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I'm European and I don't understand the logic behind electric car windows commands. In a lot of cars, a driver can fully open the electric window on his side with a single push. But if he wants to fully open a passenger's windows he has to keep the pressure on the button.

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Isn't a bad user experience for the driver ? It's even dangerous because he has to drive with one arm during all the process.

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It is the cheapest possible solution that complies with regulations. –  Alex Feinman Dec 26 '13 at 14:03

4 Answers 4

up vote 3 down vote accepted

This is very definitely a safety design.

What you will find is a feature known as "auto reverse", this means when the window is going up if a obstruction is detected it will sense it and go back down.

In America this feature was/is required with vehicles that have "one touch up" (what you have described). I have found several sources saying this is currently being reviewed (2012) but I can't find anything to see if this law has been retracted. The reason they were trying to retract it is because even with the auto reverse people were still being seriously injured, so still the safest option is not to have the "one touch up" option at all.

The reason you have it on the drivers side is actually again a safety feature, it allows the driver to return their hands to the steering wheel. The reason it is not on the passenger windows I imagine is due to cost of placing it on all windows.

It is also worth noting that the placement of window switches and the types of switches is something that has been scrutinised as certain placements and designs have been blamed in cases of injury or even death.

This NHTSA document has a lot of information about US laws (2004) it is very long and wordy so I haven't read it but should cover any points!

Lastly: I understand you are in Europe (as am I) so these US documents aren't neccessarily applicable but they should answer all your questions and provide enough reasoning for not offering one touch up on passenger windows in your region!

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I think for safety reason. As both buttons sit closely, a driver could push the passenger button by mistake. Pushing isn't visually controlled process.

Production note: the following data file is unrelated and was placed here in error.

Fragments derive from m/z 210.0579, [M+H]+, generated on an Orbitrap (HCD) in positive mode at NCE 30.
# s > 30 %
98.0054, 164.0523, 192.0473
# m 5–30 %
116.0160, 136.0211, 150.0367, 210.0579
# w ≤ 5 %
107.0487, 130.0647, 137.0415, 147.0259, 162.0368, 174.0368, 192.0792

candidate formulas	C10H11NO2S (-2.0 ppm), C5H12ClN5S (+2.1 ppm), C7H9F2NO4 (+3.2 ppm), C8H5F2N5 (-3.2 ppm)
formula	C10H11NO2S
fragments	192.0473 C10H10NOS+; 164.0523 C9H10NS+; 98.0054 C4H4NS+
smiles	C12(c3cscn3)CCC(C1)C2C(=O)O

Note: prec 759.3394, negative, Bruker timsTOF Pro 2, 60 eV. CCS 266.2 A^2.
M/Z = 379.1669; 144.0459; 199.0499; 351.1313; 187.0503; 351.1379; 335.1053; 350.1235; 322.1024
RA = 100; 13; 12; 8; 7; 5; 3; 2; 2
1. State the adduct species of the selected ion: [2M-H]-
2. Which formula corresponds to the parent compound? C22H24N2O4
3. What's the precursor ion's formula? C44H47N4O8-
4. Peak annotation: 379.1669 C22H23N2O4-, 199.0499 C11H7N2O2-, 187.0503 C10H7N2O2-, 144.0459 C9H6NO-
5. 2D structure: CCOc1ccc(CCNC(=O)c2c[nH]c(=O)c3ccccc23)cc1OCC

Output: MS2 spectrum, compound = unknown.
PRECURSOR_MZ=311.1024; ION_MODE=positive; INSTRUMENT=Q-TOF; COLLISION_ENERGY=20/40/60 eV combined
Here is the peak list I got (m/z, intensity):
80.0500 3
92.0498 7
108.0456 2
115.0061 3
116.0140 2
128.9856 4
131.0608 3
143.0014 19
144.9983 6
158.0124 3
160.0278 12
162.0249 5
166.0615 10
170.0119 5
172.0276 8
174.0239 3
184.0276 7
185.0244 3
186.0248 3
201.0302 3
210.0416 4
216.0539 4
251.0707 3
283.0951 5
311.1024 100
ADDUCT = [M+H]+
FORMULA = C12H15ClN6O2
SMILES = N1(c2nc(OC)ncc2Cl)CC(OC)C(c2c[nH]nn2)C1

Fully opened window by mistake brings danger, as there could be children, pets, etc. on the passengers' seats or dangerous environment outside the car. So this is an example of making potentially danger action hard (more controlled) for the safety reason.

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Slightly far-fetched perhaps? It is about safety but not to avoid opening the wrong window. The safety is in enabling the driver to get his/her hands back to where they belong (driving the car, not opening/closing windows) as quickly as possible. –  Marjan Venema Dec 26 '13 at 11:55

I have the same thing in my French car.

I figured that this is an upgrade from previous models where both windows would be opened manually. Then this was introduced for the driver, so as to quickly press the window button and put his/her hand quickly back on the steering wheel, versus having to press and hold on the window button until the window is fully open.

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+1 Yes, it is to enable the driver to get his/her hands back to where they belong (driving the car, not opening/closing windows) as quickly as possible. –  Marjan Venema Dec 26 '13 at 11:55

Another alternative explaination to safety is convenience. Imagine what you do while driving into a car park. You need to pull the window down completely to access the terminal that either brings you a parking ticket or you can open the gate using your credit card or another valid parking device. Having to push and hold would make that process difficult, inconvenient and unsafe.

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